So pleased to be kicking off my regular illustration posts with my strutting godwit as September’s drawing of the month.
I think godwits are my favourite bird (at least today they are – it’s a bit like picking a favourite song or album for me, it depends on the day, the mood, how I’m feeling etc). You can expect to see godwit bird illustrations coming up quite a few times on my drawing of the month posts.
This godwit is sporting his spring/summer mating plumage. I remember seeing an omniscience of godwits (Isn’t that a lovely collective noun? I could have also used “a prayer of godwits” or “a pantheon of godwits”) with their gorgeous russet breasts and soft golden feathers on Iken cliffs and I was practically moved to tears by the birds’ stunning colours and graceful countenance. By the way, if you haven’t been to Iken cliffs it is well worth a visit, it’s one of my favourite places on earth. So atmospheric and serene in any weather.
I created this drawing using Winsor and Newton watercolours on hot-pressed watercolour paper. I then added detail using the Uniball uni-pin pen. These pens have different nib sizes which offer fantastic versatility when working on something like feathers. You can see me start to overlay this pen detail in the video below.
Although my art is quite intricate I actually strive for simplicity. The bravery and beauty of making a few gestural lines to shapes to convey a subject for me is an incredible achievement. It’s building up to becoming an obsession of mine, as this September moodboard illustrates.
While my desire for simplicity is a long held one, it was compounded this summer by Dr James Fox’s documentary series The Art of Japanese Life where Fox featured Sesshu’s ‘splashed-ink’ landscape (see below), dating back, unbelievably, to 1495. Let me say that again, 1495!
I think this is a glorious painting. I see so much energy in it and I find it exquisite in composition and atmosphere. I’m also drawn to the simple black and white colour scheme (I would be though wouldn’t I?).
It’s also coincided with me getting some brush pens (which I used to create my new header btw), so I’ve been playing around with them try to make simple, gestural images. I find minimalism and knowing when to stop more difficult than adding clever little details and additional descriptive strokes – it’s a real challenge for me. I’m using the work of Toko Shinoda as further inspiration as well as ancient Japanese brush painting of bamboo, birds and butterflies.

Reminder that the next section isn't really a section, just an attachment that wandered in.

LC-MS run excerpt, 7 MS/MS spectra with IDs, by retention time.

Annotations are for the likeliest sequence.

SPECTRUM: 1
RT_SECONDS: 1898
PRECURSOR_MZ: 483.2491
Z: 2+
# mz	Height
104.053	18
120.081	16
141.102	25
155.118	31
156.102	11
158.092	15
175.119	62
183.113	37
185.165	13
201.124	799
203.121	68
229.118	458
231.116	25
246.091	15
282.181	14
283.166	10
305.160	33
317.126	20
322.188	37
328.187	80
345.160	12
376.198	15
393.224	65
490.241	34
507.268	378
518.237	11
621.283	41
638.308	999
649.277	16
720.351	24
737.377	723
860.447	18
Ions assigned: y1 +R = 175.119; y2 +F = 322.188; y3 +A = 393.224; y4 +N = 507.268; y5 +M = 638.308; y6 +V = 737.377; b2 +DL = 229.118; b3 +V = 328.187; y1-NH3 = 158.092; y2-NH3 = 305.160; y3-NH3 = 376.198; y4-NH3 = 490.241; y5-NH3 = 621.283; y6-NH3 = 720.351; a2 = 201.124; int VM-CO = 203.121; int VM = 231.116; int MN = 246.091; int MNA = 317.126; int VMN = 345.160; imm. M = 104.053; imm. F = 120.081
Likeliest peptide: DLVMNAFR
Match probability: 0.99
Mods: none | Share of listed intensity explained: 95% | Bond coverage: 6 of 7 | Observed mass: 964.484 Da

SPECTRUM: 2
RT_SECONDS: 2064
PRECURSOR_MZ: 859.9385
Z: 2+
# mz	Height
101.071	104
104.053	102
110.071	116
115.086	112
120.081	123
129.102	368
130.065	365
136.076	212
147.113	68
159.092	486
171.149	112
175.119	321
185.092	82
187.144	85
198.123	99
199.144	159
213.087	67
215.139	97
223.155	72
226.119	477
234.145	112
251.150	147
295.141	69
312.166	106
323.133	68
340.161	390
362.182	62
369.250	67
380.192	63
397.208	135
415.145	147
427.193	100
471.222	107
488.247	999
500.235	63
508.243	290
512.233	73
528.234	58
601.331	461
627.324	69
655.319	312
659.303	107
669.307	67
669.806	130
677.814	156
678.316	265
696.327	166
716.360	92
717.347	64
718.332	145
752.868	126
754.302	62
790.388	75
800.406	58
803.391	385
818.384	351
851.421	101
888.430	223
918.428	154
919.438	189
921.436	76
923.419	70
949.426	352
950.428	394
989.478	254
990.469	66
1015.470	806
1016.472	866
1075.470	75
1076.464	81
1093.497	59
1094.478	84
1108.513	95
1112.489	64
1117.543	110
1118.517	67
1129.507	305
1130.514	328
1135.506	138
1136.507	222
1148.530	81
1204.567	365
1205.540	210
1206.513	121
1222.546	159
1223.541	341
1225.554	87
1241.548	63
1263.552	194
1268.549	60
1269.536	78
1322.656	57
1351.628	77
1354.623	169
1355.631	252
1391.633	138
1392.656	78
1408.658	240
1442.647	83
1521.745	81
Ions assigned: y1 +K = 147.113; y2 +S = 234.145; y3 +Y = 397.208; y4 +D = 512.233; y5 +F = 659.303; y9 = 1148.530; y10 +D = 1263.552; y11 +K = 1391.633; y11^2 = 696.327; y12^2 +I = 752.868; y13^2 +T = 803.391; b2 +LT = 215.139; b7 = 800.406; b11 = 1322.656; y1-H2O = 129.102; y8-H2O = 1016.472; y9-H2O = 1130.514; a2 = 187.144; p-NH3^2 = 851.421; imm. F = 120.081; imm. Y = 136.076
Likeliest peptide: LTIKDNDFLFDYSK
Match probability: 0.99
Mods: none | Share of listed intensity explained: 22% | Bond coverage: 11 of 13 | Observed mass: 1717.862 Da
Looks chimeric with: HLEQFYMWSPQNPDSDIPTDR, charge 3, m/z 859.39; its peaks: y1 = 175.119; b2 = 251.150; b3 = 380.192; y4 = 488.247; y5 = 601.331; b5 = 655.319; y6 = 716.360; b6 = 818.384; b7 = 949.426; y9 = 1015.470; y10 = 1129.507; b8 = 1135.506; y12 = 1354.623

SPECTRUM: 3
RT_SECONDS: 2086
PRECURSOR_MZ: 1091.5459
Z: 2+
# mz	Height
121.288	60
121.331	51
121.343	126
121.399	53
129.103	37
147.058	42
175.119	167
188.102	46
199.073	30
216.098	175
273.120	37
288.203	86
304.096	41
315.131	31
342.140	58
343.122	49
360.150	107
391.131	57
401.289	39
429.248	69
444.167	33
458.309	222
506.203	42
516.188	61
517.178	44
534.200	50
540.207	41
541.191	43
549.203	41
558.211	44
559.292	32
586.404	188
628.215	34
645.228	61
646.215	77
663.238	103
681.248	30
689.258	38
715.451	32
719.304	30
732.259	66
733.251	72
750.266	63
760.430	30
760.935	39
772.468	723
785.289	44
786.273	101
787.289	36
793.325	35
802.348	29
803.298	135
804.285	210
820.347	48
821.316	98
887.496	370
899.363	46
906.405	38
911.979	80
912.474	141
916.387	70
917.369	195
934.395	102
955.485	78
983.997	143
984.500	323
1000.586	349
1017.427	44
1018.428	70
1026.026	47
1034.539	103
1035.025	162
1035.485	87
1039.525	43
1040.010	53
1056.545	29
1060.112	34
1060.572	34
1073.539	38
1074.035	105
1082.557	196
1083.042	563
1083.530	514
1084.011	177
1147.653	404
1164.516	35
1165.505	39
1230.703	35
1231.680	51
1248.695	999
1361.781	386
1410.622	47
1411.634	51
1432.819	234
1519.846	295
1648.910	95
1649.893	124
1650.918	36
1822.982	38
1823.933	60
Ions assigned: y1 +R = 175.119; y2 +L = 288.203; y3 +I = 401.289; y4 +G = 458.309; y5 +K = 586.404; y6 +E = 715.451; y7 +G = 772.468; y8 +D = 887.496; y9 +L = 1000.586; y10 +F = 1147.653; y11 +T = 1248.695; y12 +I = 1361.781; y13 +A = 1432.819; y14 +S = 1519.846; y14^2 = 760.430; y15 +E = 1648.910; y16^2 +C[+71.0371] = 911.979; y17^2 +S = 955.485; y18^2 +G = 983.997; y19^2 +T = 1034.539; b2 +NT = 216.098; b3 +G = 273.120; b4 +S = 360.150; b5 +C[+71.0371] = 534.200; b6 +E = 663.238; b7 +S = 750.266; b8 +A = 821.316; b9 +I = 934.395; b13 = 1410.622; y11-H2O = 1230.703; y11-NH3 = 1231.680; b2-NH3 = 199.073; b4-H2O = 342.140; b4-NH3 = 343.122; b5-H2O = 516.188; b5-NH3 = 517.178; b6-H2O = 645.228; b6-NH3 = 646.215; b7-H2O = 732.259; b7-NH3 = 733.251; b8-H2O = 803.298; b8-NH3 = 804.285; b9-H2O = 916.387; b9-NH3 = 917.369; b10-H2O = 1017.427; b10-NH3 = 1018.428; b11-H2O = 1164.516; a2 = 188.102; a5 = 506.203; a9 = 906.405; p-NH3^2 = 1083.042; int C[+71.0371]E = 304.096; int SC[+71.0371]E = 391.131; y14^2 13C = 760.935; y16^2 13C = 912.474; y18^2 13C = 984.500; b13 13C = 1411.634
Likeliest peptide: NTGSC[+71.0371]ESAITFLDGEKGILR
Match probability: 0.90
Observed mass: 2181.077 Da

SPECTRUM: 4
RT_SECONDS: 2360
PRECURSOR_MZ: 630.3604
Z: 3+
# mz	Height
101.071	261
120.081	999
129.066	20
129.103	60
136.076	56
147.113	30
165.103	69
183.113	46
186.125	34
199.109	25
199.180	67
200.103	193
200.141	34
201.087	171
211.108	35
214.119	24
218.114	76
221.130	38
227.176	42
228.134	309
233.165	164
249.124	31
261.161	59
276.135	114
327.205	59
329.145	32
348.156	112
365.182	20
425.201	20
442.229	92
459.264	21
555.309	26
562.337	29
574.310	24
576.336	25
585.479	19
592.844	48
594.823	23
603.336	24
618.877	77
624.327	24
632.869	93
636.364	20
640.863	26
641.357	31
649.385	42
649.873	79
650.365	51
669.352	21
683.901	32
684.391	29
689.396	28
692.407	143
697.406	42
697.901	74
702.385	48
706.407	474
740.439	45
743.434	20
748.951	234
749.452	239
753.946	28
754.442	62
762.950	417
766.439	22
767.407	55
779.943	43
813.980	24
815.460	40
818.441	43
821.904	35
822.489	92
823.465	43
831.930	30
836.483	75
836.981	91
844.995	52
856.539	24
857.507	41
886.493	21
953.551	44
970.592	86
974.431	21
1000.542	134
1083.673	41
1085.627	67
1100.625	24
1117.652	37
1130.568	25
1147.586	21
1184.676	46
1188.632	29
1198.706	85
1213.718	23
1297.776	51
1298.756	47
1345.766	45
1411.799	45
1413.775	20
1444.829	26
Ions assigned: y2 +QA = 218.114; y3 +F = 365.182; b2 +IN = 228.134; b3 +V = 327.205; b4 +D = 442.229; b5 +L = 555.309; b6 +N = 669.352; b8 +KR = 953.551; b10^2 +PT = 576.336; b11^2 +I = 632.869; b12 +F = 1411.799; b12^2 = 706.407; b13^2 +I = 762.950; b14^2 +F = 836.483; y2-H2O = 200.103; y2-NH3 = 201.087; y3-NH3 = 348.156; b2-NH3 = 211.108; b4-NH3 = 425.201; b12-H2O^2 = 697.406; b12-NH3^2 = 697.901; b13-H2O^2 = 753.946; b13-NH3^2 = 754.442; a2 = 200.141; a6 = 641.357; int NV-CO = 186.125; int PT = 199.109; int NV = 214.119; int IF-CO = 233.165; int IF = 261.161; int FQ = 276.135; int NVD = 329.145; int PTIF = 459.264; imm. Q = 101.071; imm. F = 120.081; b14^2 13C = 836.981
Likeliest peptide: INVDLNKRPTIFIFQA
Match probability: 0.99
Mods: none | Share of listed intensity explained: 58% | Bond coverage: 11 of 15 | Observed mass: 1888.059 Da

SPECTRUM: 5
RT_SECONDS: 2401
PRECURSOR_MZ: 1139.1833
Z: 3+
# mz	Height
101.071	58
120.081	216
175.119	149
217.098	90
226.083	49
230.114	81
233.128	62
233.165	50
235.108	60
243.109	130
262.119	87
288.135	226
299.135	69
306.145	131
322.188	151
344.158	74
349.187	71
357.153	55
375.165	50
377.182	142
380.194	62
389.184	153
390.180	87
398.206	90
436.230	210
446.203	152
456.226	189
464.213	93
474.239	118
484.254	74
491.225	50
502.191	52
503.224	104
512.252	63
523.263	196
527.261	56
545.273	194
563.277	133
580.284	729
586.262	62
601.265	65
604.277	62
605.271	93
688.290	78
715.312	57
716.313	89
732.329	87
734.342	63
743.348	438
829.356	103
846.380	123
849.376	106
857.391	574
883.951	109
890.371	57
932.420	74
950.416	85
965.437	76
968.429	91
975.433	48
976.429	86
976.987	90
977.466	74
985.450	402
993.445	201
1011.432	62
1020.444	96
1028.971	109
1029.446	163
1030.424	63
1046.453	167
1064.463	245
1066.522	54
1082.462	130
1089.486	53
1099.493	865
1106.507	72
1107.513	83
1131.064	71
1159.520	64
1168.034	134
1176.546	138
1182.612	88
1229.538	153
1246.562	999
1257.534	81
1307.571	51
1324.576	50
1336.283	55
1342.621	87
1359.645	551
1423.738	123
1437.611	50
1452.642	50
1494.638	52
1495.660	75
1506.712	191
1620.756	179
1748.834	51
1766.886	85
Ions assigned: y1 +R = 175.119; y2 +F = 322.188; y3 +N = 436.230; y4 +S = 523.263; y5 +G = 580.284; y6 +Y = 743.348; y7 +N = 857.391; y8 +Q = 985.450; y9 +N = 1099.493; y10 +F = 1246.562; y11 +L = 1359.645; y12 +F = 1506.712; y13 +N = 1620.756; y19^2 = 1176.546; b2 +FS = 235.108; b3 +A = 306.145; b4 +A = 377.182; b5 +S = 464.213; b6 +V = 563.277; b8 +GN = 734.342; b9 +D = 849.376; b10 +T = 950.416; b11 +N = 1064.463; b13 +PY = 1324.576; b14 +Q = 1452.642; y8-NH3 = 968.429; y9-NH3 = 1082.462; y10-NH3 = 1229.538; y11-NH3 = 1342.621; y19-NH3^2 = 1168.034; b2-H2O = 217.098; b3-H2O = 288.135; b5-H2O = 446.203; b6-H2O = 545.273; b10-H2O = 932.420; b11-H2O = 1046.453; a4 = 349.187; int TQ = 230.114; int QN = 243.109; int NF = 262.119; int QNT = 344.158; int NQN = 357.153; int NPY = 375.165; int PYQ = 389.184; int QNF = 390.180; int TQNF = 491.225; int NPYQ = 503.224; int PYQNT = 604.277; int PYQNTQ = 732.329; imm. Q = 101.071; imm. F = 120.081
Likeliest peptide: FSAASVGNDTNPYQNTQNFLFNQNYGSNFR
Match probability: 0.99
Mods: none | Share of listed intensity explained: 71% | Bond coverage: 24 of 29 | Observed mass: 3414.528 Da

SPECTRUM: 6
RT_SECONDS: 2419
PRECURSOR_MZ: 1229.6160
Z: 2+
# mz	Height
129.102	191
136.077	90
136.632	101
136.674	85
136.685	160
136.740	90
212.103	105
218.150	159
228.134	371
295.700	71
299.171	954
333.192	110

What do you think of this style of painting? Do you like those simple strokes? The black and white? Or do you need a little more colour and detail? I’d love to know.
Yes, Ella’s Place is back after a break that was, I admit, slightly longer than I intended.
I needed to take a break because I wanted to refocus Ella’s Place and really think about what I wanted to do with the blog, so I’ve been doing lots of research, investigation and general musing. I also had loads of illustration gigs on and there were some months where all I did was produce drawing after drawing – I’m not moaning, but it was intense.
I’m going back to basics with Ella’s Place, talking about how a creative couple live, work, eat and have fun in our wonderful Wivenhoe home. I’ll be sharing with you my inspirations and obsessions, my drawings and my edited picks of on-trend themes plus insights into what I’m working on. I’ll talk you through the way I make my drawings and from time to time I’ll also be profiling some of my favourite designers and artists. Some bits of the blog will be quite studied and serious, others will light and breezy.
It’s good to be back, I’m looking forward to getting stuck in.
What better way to brighten up this dull Monday than with a plethora of house plants for this week’s moodboard?
Last week I noticed that the first 17 pictures (I know I counted them) from the people I follow on instagram were of house plants. These images particularly showed off the gorgeous greenery against cream, light grey or blush pink walls. Why not? Lush green leaves are a thing of beauty both indoors and out so I’m all for the botanical house plant trend and for bringing nature’s beauty into every aspect of our lives – even our bathrooms.
I’m even cultivating some monstera plants of my own with varying degrees of success; here’s my efforts so far…
True to form I’m turning this current obsession into illustration too with Monstera watercolours on a blush pink background selling as prints on Not On The High Street, Etsy and Folksy.
In celebration of National Stationery Week I thought I’d do a little #FreebieFriday stationery giveaway. Just retweet this or share on Facebook to be entered into a prize draw – remember to tag me in though otherwise I won’t know you’ve done it. So what do you win? You get your hands on this lovely 12-card boxed set worth £36 containing the following…
– Two A6 Forget Me Not Thank You Cards
– Two A6 Loving Budgie Cards
– Two A6 Lovebird Cards
– Two 15cm square Coal Tit Cards
– Two 15cm square Willow Tit Cards
– Two 15cm square Butterfly Cards
– Eight assorted gift tags and ties
– Matching envelopes
– Mini heart charm. Giveaway closes on Monday 1st May, winner will be picked at random.